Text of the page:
Where did New Years Resolutions Come From?  by Lisa Hunt-Wotton

Have you made any New Years Resolutions this year?

Are you going to get fitter, eat better,  quit smoking, be more spiritual?

These are the top 10 New Years Resolutions from the Statistic Brain Research Institute  that nearly all of us will fail to keep.


1:  Lose Weight/Healthier Eating 21.4%

2:  Life/Self Improvement 12.3%

3:  Better Financial Decisions 8.5%

4.  Quit Smoking 7.1%

5.  Do more exciting things 6.3%

6.  Spend more time with family and friends 6.3%

7.  Work out more often 5.5%

8.  Learn something new 5.3%

9.  Do good deeds 5.2%

10.  Fall in love 4.3%

At some time or another all of you would have made some New Years Resolutions.  Many of us use this opportunity to self improve in some way.  The New Year spreads out before us like a clean slate so we feel empowered to start  a fresh.  We are resolved to make some changes in our lives.  Unfortunately only 8% of us will succeed in following through with those resolutions.

A resolution is a firm resolve to do or not to do something.

I have made my fair share of New Years Resolutions and  every year  I attend some kind of New Years Eve event with friends and family.  Usually wondering when I can please go to bed and can we trick the kids and turn the clock forward.  (I am showing my age).

Have you ever thought about where these customs originated?  Do you realise that these customs of resolutions and celebrating a New Year are actually based on pagan rituals celebrating pagan Gods?

The ancient Babylonians were the ones first thought to observe New Years resolutions and celebrations over 4’000 years ago, although their new year began in March with the planting of the spring crops. The earliest recording of a new year celebration is believed to have been in Mesopotamia, c. 2000 B.C. and was celebrated around the time of the vernal equinox.  Thousands of years ago the new year was linked to agriculture, mythology and astronomical events.

“During a massive 12-day religious festival known as Akitu, the Babylonians crowned a new king or reaffirmed their loyalty to the reigning king. They also made promises to the gods to pay their debts and return any objects they had borrowed. These promises could be considered the forerunners of our New Year’s resolutions. If the Babylonians kept to their word, their (pagan) gods would bestow favour on them for the coming year. If not, they would fall out of the gods’ favor—a place no one wanted to be” (Source).

“In Egypt, for instance, the year began with the annual flooding of the Nile, which coincided with the rising of the star Sirius. The Phoenicians and Persians began their new year with the spring equinox, and the Greeks celebrated it on the winter solstice.  The first day of the Chinese New Year, meanwhile, occurred with the second new moon after the winter solstice” (Source).

It was Julius Caesar changed the calendar to the Julian or Roman calendar which was used in some countries up until the early 1900’s.  Consulting astronomers Caesar introduced a solar calendar based entirely on Earth’s revolutions around the Sun, also called a tropical year.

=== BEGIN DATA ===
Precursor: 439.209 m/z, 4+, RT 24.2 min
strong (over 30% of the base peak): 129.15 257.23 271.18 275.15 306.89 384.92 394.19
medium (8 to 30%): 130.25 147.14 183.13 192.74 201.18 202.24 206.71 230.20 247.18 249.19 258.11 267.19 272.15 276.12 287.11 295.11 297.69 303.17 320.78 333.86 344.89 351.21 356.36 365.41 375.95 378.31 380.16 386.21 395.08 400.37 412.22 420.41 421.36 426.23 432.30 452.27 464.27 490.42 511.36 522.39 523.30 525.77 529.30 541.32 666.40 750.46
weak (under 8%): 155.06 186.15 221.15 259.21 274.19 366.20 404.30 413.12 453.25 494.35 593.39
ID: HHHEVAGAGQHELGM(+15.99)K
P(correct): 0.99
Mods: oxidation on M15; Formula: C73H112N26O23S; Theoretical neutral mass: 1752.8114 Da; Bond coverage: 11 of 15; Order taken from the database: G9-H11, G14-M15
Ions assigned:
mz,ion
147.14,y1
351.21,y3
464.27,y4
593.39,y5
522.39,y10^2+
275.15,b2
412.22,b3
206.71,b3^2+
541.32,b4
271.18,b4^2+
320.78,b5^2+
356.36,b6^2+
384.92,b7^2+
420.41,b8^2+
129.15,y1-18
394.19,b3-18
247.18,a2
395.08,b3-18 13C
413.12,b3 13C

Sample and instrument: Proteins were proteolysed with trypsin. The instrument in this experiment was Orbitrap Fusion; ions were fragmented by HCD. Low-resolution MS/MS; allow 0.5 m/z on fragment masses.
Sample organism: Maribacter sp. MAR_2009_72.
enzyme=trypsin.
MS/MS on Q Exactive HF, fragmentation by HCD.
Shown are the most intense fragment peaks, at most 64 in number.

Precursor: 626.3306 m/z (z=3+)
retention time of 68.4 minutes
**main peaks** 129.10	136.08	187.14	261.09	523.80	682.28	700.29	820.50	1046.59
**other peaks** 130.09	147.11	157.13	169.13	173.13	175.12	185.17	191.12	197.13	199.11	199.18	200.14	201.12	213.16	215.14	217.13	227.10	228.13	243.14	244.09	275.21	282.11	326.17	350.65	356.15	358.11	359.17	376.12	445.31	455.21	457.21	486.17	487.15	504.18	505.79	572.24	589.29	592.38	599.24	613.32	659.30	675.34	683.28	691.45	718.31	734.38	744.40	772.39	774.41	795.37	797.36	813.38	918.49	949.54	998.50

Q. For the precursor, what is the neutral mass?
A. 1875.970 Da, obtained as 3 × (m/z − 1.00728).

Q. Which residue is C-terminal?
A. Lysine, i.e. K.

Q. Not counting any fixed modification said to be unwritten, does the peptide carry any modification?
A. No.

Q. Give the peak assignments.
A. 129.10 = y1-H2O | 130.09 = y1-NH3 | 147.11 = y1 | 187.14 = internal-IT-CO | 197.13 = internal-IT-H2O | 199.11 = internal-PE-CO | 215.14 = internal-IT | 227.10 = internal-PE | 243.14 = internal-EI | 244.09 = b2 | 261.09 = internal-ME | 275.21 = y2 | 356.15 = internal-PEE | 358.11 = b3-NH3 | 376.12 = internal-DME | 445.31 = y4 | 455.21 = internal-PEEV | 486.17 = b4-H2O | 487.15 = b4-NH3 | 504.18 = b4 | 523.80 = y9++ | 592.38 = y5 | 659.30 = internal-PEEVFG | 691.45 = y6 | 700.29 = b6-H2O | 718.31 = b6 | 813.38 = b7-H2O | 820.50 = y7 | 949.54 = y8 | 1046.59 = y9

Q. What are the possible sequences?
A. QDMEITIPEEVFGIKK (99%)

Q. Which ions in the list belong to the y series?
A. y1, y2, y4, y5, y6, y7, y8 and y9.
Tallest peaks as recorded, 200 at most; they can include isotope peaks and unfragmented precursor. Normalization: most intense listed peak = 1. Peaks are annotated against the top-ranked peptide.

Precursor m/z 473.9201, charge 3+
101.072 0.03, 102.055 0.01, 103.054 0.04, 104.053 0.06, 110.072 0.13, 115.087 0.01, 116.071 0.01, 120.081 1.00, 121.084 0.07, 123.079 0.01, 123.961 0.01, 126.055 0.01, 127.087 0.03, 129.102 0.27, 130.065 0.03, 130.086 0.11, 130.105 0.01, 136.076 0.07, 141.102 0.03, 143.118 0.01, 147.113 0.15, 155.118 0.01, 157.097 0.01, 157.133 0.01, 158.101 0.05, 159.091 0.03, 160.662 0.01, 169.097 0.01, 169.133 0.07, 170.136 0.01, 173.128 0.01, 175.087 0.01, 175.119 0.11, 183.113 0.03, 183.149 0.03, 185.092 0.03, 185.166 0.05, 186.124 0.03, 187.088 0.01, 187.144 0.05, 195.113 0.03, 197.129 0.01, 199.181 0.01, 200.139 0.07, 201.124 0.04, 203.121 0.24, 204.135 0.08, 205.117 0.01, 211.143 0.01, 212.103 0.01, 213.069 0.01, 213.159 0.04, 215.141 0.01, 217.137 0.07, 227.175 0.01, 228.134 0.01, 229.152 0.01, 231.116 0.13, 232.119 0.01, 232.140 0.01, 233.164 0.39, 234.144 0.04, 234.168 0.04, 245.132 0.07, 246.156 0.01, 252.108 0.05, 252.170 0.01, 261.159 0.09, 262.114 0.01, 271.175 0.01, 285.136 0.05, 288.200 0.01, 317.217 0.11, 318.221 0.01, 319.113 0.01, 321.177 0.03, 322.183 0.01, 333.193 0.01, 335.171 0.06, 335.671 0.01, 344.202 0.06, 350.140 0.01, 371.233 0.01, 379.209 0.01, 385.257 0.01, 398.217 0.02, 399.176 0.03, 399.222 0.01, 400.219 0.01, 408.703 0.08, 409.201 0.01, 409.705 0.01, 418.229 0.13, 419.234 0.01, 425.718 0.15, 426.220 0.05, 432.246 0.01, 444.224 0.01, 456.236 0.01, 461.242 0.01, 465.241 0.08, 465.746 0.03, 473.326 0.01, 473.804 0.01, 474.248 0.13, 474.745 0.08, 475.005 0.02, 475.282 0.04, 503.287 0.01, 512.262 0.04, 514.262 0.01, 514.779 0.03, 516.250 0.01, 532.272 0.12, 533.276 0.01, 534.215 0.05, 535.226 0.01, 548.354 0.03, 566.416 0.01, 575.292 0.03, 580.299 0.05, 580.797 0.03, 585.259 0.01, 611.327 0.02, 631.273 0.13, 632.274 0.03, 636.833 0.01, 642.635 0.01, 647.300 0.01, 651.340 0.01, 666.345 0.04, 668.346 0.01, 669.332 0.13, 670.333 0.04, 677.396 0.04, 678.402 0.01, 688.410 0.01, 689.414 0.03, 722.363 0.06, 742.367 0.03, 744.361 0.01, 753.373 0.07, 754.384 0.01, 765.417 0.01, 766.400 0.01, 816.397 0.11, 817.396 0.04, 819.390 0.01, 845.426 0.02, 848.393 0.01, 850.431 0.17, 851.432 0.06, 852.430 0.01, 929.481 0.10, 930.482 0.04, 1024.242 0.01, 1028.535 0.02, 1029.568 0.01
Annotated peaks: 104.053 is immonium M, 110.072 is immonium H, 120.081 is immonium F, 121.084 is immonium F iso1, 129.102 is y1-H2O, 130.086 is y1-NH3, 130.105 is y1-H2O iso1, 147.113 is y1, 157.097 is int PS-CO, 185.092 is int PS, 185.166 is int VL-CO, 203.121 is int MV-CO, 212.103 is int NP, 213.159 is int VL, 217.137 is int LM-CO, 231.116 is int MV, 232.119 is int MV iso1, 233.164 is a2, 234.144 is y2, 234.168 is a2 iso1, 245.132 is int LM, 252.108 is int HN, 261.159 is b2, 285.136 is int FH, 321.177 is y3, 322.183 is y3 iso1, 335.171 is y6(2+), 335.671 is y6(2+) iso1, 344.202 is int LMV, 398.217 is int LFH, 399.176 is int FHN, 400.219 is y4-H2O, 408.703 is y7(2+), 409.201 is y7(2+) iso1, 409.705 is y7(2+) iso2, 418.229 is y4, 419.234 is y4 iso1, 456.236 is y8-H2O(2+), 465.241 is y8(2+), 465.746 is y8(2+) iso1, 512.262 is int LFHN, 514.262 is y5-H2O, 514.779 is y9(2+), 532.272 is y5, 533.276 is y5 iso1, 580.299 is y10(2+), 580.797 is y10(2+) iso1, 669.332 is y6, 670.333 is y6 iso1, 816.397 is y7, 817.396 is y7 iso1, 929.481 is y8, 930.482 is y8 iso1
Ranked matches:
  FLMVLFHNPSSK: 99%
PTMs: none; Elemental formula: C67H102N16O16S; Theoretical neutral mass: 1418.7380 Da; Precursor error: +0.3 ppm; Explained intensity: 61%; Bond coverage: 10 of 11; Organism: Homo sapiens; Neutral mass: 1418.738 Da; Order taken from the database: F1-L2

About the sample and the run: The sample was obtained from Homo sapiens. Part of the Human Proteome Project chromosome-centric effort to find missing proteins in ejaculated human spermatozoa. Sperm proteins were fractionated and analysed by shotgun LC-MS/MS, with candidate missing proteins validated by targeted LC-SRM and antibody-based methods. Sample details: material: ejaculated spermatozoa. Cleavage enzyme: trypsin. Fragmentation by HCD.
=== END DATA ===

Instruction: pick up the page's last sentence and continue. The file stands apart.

January is actually named after the Roman God ‘Janus’.  Janus is the Roman god of gates and doorways, depicted with two faces looking in opposite directions.  He is the Roman god of new beginnings and transitions.   His festival month is January.  Caesar decided that it would be appropriate for Janus to be made the first month of the calendar year as it symbolised the leaving behind of the old year and looking forward into the new year and the changes that it would bring.


It was John Wesley in 1740 who started the New Years Eve night watch services.  I attended these for many years growing up in a Christian fundamental church community. John Wesley called them the ‘Covenant Renewal Service’, they included readings from Scriptures and hymn singing, and served as a spiritual alternative to the secular celebrations normally held to celebrate the coming of the new year.

I find it interesting that all of these practices are about survival.  The celebration of feasts and food and spring planting.  Resolutions of health, and fitness and wellbeing.  Reaffirming relationships and community.  Praying more or being more spiritual.  All of these things are about staying alive and doing well.  These customs have been common throughout  millennia and all around the world in every nation.  Humans are social creatures and they want to assure themselves of a good and flourishing future.  This is a way that we can face a new year with hope and promise when in reality we have no control of what the year will bring and where we will be at the end of it.

It is good to reflect, it is good to be grateful, it is good to show justice and it is good to live in hope.  If  we use January the 1st as a time to pause and celebrate family and friends; if we take time to consider how we are conducting our lives then it is a good thing.  However, maybe we should consider doing it more often than just once a year.  Maybe we should consider reflection, transparency,  good health, gratefulness, justice and hope to be a part of every day life.  But now it is starting to look like a resolution.  Lol…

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Thanks for considering.

Love Lisa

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